Last year I got really tired of slurping down freeze dried scrambled eggs for breakfast. The taste was bland, the eggs resembled something that my dog sneezed up and was overall unsatisfying. Thankfully in my resupply bucket I had packed some instant oatmeal. Now I cannot take credit for coming up with the idea of taking instant oatmeal with me, but the point is you don't have to be limited to buying special backpacking food. Now my oatmeal wasn't just plain oatmeal, that would be boring. I added a little bit of class to the mix by throwing in some dried blue berries. Hopefully you won't be in the same situation as I was when you have your epiphany. Try different combinations at home before you are solid on the idea. Make yourself breakfast one morning with instant oatmeal and add other things to it and see if the other ingredients are packable and will hold for a period of time with out refrigeration. Almost every type of fruit comes in a dried form and will generally last the duration of your trip. As always though, make sure you read the package and confirm that it does not need refrigeration. Maybe the idea of cooking breakfast isn't your thing at all, maybe you want a cold breakfast. Do not worry, there are options for that as well! Try a medley of granola and dried fruit instead! Want cereal? Try packing your granola with dried milk. Just add water and you have the best resemblance to Saturday morning cartoons meal you are going to get!

Okay, so you went to the store and picked up an entire arsenal of instant foods. What are you going to do with them all now? At the end of this post I will provide a link to some recipes that I have either come across or made up on my own. Make sure to check this out so you can see what to shop for or search your pantry for. Lets take for example you went out and bought all the fixings for your "pot roast and mashed potatoes" meal. You roughly have the following packages: Box-o-mashed potatoes (just add hot water), packet of instant dried gravy mix, sealed bag of pre-cooked meat (chicken, fish or beef), and for dessert you spoiled yourself and picked up a pouch of Mountain House Raspberry Crumble. Now put the pouch-o-dessert off to the side, that's already packaged for you. As for the rest of the stuff, start opening it. If you are super suave you will have a vacuum packer and it will make this all super easy, if not, no biggie. When ever you are packing your own food it is important that you save the cooking directions for the food. Cut out the directions and set them aside. In this example both the gravy mix and meat should not be removed from their packages. The gravy will get everywhere and the meat might spoil. Fear not though these items are usually already in nice small packages that don't weigh much and will not take up room. The potatoes however will need to be put in there own bag. Like I mentioned before, if you have a vacuum sealer then use this, if not a thick Ziploc bag (preferably one that can handle boiling water) will work just fine. Just remember to squeeze out all the air and include your cooking directions. You now have the backpackers version of meat, potatoes and gravy. To make this meal you simply just add the hot water directly into the bag you have your potatoes in and let it sit till its ready. Boil more water and add the gravy mix to it. Wait. Combine the gravy with potatoes and put meat on top. Yum! This is a very simple meal that can be put together by anyone and executed just the same as brand name backpacking food. Utilize these skills with a variety of foods to make your own meal combinations.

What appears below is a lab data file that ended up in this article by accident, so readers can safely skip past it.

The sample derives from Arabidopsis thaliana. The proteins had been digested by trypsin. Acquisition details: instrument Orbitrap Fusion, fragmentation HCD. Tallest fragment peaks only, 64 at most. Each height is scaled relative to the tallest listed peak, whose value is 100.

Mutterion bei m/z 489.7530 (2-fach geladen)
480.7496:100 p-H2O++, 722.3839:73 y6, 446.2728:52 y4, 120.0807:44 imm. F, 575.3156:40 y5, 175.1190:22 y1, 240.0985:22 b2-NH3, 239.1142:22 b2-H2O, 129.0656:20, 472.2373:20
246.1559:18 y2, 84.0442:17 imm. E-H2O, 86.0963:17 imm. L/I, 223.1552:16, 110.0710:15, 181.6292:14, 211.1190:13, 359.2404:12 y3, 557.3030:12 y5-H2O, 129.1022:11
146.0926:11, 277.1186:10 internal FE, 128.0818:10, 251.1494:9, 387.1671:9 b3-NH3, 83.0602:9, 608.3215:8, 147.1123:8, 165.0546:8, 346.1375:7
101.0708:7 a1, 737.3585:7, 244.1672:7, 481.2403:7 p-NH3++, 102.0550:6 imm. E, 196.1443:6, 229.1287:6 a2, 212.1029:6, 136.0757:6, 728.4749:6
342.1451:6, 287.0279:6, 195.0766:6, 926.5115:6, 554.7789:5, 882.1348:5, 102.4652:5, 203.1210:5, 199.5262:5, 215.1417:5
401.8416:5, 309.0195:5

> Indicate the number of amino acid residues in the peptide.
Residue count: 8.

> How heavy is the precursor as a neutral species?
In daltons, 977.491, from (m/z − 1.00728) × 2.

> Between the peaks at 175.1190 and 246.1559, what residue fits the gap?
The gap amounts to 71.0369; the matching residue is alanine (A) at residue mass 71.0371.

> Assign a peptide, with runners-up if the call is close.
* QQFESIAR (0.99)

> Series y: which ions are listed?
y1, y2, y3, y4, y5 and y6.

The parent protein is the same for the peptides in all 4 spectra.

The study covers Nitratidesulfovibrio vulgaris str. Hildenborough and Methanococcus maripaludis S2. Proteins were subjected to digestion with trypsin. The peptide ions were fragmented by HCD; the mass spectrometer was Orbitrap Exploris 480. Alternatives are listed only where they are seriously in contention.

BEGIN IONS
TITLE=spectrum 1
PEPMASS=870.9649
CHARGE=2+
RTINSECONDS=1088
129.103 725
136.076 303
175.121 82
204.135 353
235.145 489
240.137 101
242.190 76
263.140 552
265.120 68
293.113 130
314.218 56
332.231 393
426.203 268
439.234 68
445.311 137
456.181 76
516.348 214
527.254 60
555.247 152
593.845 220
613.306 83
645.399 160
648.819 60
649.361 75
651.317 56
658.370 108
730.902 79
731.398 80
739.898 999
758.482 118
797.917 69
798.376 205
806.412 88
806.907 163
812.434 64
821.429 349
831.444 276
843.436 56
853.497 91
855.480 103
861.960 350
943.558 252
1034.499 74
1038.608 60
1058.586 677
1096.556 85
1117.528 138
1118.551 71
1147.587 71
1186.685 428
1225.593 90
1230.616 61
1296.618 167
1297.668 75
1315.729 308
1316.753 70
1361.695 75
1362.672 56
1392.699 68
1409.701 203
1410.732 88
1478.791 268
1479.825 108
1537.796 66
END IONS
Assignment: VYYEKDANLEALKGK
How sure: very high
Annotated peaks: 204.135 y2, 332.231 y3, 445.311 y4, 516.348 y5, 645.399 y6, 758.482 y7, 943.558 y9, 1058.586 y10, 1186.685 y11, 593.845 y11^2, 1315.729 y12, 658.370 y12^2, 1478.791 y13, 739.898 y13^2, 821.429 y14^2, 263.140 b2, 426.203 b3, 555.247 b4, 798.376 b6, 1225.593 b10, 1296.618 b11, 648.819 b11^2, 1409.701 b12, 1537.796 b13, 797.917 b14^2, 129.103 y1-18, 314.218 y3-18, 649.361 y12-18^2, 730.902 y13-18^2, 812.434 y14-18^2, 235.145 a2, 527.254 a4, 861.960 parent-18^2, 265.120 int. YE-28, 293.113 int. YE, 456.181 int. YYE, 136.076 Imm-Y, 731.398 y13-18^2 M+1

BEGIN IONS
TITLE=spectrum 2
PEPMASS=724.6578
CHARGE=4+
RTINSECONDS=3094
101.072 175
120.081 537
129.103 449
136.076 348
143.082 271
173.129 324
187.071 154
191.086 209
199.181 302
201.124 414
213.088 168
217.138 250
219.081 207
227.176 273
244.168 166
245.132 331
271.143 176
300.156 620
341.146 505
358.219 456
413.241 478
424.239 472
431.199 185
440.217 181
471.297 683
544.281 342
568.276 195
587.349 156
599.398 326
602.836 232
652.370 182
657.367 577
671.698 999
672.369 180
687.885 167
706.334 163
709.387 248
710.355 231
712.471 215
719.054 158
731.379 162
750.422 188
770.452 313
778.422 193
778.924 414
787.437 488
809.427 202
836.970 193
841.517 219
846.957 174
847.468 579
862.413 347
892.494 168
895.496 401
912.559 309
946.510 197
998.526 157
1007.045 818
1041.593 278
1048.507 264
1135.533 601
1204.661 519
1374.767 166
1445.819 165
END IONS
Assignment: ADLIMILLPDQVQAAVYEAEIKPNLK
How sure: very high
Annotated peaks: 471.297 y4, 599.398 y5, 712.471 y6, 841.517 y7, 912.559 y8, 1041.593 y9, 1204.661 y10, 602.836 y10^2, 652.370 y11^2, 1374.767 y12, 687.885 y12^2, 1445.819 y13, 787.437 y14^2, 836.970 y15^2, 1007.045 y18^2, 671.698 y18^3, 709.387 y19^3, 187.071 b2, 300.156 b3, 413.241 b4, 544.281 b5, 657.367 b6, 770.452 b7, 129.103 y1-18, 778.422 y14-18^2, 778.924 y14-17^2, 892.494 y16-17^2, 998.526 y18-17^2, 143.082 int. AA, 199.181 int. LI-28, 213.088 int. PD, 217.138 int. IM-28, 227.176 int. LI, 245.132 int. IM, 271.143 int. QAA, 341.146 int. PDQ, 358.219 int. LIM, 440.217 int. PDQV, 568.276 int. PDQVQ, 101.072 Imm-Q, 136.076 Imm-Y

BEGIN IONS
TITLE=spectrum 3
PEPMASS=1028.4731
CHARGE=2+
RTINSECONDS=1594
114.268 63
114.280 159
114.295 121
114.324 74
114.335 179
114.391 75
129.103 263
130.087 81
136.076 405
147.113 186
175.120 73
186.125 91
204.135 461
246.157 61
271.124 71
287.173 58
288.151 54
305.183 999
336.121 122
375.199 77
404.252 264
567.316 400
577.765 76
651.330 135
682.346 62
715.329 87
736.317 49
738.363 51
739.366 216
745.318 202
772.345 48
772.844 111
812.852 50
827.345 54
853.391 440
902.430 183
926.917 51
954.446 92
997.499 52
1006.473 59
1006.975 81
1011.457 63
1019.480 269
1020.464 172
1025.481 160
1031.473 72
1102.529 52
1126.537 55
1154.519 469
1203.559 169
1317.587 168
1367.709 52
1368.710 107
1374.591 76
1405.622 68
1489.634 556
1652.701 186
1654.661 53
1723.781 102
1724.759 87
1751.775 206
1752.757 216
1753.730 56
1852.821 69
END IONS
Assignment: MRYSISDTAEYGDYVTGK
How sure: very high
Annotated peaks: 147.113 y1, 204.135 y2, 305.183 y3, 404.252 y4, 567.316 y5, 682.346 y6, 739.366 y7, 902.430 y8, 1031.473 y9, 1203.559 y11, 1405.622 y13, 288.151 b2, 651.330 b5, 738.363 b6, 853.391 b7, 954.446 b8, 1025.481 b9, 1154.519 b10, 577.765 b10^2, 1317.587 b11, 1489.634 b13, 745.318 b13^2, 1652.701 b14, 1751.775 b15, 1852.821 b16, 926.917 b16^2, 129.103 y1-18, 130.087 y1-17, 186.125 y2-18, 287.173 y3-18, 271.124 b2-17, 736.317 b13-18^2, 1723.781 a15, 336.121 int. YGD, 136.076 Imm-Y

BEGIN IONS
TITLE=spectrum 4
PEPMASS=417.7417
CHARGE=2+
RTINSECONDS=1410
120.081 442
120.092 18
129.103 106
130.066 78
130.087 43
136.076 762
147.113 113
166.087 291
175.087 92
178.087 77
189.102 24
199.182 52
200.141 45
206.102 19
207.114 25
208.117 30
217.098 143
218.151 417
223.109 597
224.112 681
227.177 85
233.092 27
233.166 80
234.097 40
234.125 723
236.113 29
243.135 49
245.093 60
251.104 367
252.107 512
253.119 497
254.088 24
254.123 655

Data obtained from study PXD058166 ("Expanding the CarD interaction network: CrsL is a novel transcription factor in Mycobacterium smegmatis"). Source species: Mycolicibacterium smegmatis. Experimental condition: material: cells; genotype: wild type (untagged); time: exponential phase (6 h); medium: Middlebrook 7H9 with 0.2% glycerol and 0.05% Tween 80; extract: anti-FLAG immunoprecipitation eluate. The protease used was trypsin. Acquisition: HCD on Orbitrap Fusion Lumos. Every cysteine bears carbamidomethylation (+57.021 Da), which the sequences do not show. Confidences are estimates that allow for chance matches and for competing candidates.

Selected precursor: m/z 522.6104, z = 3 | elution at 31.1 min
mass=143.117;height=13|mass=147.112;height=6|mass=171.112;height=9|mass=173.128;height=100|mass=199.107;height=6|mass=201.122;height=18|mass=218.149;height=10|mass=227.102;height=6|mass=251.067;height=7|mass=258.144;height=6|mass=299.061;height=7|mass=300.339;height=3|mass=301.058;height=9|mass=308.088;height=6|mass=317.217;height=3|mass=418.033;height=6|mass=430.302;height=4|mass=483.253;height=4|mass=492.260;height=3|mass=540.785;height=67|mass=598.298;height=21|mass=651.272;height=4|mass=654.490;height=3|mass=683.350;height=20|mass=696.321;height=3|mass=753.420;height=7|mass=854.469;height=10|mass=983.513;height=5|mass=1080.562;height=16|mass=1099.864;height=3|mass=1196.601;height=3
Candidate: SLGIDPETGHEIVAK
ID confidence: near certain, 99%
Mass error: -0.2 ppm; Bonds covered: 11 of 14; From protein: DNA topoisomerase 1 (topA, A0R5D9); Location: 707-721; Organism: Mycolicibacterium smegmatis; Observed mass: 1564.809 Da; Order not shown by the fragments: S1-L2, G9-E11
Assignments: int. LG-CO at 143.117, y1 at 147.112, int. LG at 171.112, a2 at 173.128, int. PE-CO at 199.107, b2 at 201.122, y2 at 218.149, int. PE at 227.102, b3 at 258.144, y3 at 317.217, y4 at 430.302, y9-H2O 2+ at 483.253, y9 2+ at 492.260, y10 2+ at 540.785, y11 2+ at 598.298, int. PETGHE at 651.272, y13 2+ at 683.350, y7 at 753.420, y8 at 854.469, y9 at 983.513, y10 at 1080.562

Okay I think I rambled on for long enough. Hopefully you got something useful out of all the jibber jabber. As always please feel free to comment and ask questions. You can also contact me via e-mail at

Now here are the recipe links I said I would provide. Feel free to do what you will with the recipes.

*Click Here for Food*

Saturday, June 19, 2010

Unorthodox: An Introduction

Sometimes when people see the word 'unorthodox' they think taboo or bad. This is not the case with me or with my blog. As defined by most dictionaries, Unorthodox simply means: independent in behavior or thought. There are certain standards that every backpacker follows, such as bring a backpack, bring food, bring water. If you break away from those things and try to 'free think' and do something non-conforming then you will likely end up dead or in really bad shape. Way to be a free thinker on that one. However, there are certain aspects of backpacking that can be allowed the privilege of unorthodox thinking. That will be the basis of this blog along with added content about my trip and other things backpacking that come to mind.

This upcoming summer I will be doing the John Muir Trail, again. I have done this trail several times now and with the combined experience from my dad I will be writing on ideas and concepts that might make your backpacking experience more enjoyable, functional and unorthodox. What happens when unorthodox becomes the orthodox? What happens when thinking outside the box becomes the norm?